Composite decking is a sensible, durable and popular material for making decks of any size, but what’s the right choice for your backyard? In this buying guide, you’ll learn everything you should know about the cost, features, and various buying considerations to keep in mind when you go shopping.
Cost for composite decking can be listed in two ways: square feet or linear feet. Square feet are always higher because there’s more space per unit. Roughly 2′ of decking for every 1 square foot of deck. I say roughly because, of course, a 5 ½” board times too is not quite a foot. That said, mistaking it for linear feet can give the impression that one option is significantly more expensive compared to others than it really is.
Price of Composite Decking
If we are talking strictly decking, composite decking will cost between $2 to $10 a lineal foot, that’s between $4.34 and $27.70 a square foot.
Now that is a significant range. But I am only getting started.
Decking Fasteners Costs
Hidden fasteners are critical for the best performance and appearance of your deck. But this must be included and will vary. On the lower end are Camo Edge screws, which some brands allow for and will cost less than $1 a square foot.
Trex is probably one of the lower-cost biscuit fasteners approved. Trex and many other companies will cost a little over $1 a square foot.
On the higher end, brands like Conceal Lock or Cortex plugs will add an additional cost of around $1.50 a square foot for your deck.
But don’t think you can just buy anyone you like. Many fasteners are specifically designed to work with the exact groove of the composite decking. But more importantly, warranty. Most composite decking warranties are void if the “correct” fasteners are not used.
Don’t be foolish and save a couple of hundred bucks on fasteners only to void a warranty worth a few thousand.
Cost of Decking Substructure
The composite decking pricing model also hides another cost: the supporting material under the deck itself. Supports are a meaningful increase in the expense of constructing a deck, but they’re also required components. You can reduce the cost of a deck by building it lower and doing some prep work yourself, but there’s a firm maximum on what you can do here.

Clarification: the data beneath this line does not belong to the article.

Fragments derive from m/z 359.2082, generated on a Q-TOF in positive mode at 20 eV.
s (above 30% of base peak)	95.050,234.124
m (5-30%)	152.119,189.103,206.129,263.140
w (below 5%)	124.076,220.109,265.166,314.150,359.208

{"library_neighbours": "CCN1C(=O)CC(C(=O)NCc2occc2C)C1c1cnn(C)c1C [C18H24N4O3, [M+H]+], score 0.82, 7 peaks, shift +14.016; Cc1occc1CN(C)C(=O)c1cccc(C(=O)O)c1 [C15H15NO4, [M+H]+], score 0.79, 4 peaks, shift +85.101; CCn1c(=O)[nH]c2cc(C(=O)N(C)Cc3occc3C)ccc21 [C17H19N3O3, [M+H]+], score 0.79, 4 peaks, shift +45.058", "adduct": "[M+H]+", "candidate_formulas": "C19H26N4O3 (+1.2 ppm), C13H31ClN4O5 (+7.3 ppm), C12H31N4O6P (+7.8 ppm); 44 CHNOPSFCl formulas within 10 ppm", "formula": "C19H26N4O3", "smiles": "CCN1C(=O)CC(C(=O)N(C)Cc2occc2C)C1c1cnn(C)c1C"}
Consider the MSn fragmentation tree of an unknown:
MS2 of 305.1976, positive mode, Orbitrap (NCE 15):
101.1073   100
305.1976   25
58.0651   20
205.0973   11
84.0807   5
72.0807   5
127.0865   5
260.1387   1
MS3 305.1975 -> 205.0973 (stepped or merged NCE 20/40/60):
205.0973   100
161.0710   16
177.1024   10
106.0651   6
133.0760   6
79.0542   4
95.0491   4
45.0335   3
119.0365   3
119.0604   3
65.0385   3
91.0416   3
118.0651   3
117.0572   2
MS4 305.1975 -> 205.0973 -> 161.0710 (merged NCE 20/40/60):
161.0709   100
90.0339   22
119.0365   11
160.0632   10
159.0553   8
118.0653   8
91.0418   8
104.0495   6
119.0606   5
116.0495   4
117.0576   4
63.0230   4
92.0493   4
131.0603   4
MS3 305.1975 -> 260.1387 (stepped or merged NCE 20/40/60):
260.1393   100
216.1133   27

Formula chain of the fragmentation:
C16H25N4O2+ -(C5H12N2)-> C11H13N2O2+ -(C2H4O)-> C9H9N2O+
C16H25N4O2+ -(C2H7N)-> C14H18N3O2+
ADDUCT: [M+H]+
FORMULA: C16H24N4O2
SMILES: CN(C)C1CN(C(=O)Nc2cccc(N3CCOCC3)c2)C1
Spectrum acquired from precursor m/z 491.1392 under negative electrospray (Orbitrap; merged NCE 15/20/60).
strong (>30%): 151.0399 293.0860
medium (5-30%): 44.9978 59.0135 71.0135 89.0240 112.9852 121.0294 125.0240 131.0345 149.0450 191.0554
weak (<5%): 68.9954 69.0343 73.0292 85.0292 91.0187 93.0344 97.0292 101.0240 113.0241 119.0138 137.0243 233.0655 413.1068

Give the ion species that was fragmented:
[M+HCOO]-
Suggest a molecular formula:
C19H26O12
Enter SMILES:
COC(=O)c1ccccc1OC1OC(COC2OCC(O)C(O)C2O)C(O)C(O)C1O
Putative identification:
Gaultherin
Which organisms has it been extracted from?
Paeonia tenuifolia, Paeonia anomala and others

Realistically, most people will spend between $40 and $60 per square foot for composite deck, usually somewhere in the middle of this range. This number includes the cost of installation and gives us a good range to estimate composite decking costs.
With the cost of lumber in the last few years, don’t be surprised if it will cost even more.
A typical deck is somewhere around 24′ by 12′ deep. That’s 288 square feet of decking. With the price listed above, a structure on the lowest end will cost $11 520, while a deck on the higher side may be closer to $17 280.
For comparison, pressure-treated wood costs between $15 and $25 per square foot to install, while higher-quality cedar wood is usually $30 or more. Composite is highly competitive with cedar, but pressure-treated wood is more affordable.
Don’t forget to think about the long-term costs when you’re installing a decking. Wooden decks, especially pressure-treated wood, require annual maintenance to remain in top condition. Maintenance can easily exceed several hundred dollars a year, which will increase the cost of wood over composite within just a few years.
Composite decking needs significantly less maintenance than any wood, so it’s usually more affordable long-term despite the higher initial cost.
Appearance (Color, Woodgrains, Variegation)
Composite decking comes in a wide variety of colours, textures and widths, many of which mimic genuine wood. Techniques for making composite decking material have improved over time, so many of them are considerably more realistic than they used to be. Obviously, artificial choices are also available, though these aren’t as popular as wood lookalikes.
For colour, composite decking runs the full spectrum of brown. The palest options include white and beige material, while darker hues mimic cedar, tree barks, and other plant life. Gray and red hues are also popular choices and easy to find from most manufacturers. Anything outside this range, including green decks, may be harder to get.
Woodgrains depend on the manufacturer, but these are commonly added to composite decking as part of the production process to ensure appropriate texture and traction (more on that in a bit).
The most realistic-looking composite boards are also the most expensive. Look at the higher-end boards if you want them to look like a million bucks. Colour, streaking and embossing all cost money. This is where you do get what you pay for.
The appearance of composite decking varies significantly based on the overall quality of the deck. Higher-end options are more wood-like, up to the point of having excellent shading and even individual patterns, with no boards two boards the same look.
In summary, you generally have your choice of colour (in the gray-brown-red range), texture, and variation with composite decking.
Deck Environment (Sun/Moisture)
Your deck’s environment also determines what kind of composite decking makes the most sense for your home. Generally, the more exposure your deck has, the better the materials you should use. The ideal environment is a shady, temperate area with minimal rainfall. Any deviation from this starts putting more stress on the deck, affecting its lifespan.